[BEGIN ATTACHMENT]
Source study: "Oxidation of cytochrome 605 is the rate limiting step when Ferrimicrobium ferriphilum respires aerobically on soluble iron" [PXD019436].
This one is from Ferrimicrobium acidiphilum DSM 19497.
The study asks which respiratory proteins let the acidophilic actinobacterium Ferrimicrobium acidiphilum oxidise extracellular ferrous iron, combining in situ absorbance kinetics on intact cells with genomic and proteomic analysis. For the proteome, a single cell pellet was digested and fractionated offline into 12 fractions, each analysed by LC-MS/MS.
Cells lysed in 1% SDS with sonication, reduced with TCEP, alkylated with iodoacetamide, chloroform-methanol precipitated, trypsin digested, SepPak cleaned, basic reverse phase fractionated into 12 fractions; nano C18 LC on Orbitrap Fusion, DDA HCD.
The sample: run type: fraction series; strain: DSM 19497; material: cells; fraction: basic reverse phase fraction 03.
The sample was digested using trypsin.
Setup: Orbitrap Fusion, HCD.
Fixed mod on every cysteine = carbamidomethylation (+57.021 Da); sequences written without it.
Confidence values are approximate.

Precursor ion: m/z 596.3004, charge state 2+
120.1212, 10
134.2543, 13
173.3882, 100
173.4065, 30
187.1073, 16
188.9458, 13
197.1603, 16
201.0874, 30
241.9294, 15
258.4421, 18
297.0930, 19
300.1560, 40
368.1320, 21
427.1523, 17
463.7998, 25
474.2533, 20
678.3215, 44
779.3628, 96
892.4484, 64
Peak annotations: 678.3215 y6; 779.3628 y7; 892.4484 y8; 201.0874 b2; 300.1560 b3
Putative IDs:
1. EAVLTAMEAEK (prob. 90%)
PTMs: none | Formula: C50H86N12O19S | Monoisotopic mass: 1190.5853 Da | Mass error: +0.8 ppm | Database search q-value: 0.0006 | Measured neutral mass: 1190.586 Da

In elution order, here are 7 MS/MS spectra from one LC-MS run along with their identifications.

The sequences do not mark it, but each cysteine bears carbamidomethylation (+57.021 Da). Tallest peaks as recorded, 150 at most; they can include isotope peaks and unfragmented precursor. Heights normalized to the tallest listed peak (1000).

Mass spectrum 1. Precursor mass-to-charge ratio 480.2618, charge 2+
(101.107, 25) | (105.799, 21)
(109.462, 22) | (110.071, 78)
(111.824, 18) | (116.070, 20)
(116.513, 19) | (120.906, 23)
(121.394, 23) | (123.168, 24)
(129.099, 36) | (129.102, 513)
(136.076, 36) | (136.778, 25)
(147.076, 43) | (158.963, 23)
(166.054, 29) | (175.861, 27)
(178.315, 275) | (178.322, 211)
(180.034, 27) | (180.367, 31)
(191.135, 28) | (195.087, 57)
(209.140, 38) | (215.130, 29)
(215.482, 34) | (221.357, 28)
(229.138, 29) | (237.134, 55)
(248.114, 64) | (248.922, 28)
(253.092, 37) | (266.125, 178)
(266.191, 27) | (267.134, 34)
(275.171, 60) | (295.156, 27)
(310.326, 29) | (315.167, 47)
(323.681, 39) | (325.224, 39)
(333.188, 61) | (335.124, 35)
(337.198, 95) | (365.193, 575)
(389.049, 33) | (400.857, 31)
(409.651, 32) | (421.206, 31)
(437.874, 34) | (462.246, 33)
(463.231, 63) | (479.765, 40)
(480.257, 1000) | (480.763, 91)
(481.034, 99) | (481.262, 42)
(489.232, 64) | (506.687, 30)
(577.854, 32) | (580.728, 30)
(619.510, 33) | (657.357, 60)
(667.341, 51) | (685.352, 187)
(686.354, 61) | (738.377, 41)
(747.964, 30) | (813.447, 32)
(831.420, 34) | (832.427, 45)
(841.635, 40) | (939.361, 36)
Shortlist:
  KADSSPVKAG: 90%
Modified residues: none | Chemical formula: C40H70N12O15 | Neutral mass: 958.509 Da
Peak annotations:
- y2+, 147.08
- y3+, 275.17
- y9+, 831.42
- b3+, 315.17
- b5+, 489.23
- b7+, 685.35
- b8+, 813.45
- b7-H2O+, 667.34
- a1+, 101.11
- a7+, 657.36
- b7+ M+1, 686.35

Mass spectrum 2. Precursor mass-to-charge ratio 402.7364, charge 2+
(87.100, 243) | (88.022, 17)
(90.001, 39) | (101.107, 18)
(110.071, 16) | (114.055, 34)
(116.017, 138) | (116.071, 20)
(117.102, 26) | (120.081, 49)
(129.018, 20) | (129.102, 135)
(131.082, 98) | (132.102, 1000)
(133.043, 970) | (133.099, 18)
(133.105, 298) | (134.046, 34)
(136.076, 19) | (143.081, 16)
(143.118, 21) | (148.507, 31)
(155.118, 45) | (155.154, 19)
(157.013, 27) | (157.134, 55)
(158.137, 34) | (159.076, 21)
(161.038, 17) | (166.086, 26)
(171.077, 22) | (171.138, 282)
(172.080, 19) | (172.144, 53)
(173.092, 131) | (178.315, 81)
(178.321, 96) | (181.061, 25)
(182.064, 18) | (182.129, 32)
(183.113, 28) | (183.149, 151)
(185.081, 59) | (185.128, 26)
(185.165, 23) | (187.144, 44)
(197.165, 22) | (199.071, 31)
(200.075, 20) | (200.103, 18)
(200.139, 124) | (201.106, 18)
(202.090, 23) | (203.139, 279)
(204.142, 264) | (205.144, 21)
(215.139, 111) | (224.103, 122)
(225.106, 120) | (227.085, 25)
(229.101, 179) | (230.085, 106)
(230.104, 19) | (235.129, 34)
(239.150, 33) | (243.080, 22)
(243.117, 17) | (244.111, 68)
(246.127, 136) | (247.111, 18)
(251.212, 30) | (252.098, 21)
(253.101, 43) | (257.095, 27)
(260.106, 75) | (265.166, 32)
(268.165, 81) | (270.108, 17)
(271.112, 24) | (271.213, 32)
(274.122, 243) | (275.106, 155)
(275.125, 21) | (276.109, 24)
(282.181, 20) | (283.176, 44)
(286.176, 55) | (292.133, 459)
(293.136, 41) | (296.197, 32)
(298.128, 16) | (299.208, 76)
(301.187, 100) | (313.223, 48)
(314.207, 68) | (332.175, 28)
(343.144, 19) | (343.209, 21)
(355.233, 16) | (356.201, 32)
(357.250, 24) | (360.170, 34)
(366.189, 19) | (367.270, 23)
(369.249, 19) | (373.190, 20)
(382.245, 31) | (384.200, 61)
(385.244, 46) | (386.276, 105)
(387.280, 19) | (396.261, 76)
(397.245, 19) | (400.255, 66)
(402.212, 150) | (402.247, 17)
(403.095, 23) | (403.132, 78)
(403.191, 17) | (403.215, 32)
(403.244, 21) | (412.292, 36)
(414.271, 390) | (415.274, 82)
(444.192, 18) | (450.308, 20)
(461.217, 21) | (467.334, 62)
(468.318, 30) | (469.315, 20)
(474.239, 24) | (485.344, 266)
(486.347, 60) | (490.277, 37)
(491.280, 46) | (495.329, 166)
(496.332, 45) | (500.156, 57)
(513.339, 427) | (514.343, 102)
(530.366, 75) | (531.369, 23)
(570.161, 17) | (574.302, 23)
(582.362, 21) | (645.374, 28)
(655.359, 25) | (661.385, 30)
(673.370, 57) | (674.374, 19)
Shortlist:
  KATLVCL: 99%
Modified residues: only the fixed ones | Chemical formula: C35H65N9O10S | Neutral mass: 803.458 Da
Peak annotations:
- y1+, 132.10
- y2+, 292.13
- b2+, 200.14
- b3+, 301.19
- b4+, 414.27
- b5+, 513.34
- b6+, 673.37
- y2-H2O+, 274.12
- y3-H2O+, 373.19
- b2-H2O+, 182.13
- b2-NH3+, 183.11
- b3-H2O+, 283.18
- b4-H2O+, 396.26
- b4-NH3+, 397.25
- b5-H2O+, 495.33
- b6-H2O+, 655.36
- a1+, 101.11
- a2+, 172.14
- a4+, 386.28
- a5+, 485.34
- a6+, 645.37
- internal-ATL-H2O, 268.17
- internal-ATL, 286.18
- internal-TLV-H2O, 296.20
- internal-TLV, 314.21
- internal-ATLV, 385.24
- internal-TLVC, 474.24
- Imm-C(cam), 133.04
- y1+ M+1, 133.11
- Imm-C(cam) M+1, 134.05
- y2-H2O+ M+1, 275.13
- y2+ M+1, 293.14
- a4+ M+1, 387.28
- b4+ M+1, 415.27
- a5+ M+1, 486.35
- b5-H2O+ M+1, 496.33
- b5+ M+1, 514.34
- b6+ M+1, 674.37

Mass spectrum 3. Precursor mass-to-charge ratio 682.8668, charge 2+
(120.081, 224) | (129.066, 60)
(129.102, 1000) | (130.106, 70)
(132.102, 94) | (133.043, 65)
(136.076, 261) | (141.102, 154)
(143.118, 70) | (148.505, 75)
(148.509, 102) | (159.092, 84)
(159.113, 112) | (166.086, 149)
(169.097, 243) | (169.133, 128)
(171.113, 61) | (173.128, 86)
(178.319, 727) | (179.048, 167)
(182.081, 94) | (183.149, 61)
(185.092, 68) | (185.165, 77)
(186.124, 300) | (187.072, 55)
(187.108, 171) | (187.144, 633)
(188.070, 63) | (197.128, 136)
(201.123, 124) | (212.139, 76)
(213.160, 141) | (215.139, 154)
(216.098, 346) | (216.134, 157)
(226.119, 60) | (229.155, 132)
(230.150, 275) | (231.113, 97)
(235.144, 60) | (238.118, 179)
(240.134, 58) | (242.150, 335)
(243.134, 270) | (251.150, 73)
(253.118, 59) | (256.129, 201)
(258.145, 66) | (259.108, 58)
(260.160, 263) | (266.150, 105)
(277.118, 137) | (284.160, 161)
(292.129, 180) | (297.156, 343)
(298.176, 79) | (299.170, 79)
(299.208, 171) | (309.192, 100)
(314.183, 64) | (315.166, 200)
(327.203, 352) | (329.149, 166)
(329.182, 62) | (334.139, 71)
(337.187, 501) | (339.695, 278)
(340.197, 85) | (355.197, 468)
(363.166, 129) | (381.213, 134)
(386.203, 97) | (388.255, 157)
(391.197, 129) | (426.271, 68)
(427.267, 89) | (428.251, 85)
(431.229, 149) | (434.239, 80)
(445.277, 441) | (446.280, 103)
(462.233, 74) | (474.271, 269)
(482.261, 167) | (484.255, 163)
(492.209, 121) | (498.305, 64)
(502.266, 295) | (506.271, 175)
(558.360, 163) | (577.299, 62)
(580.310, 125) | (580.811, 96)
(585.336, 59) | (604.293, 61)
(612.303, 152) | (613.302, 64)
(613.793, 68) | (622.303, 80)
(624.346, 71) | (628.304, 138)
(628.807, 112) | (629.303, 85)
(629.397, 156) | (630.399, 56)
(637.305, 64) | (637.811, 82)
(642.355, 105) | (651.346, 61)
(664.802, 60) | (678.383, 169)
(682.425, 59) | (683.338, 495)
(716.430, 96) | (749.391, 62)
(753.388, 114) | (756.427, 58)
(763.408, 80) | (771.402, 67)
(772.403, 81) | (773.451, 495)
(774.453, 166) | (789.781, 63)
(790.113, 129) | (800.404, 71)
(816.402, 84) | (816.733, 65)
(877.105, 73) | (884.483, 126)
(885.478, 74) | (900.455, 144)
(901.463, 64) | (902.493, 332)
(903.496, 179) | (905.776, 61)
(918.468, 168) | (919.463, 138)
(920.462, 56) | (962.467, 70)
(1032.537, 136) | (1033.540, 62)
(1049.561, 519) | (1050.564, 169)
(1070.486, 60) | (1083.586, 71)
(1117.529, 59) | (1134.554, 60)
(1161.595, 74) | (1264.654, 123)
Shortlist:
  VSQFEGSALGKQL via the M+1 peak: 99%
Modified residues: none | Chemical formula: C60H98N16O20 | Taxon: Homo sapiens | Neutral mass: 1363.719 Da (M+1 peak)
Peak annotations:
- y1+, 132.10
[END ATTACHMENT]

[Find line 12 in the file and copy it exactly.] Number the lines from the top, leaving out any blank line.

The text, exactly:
134.2543, 13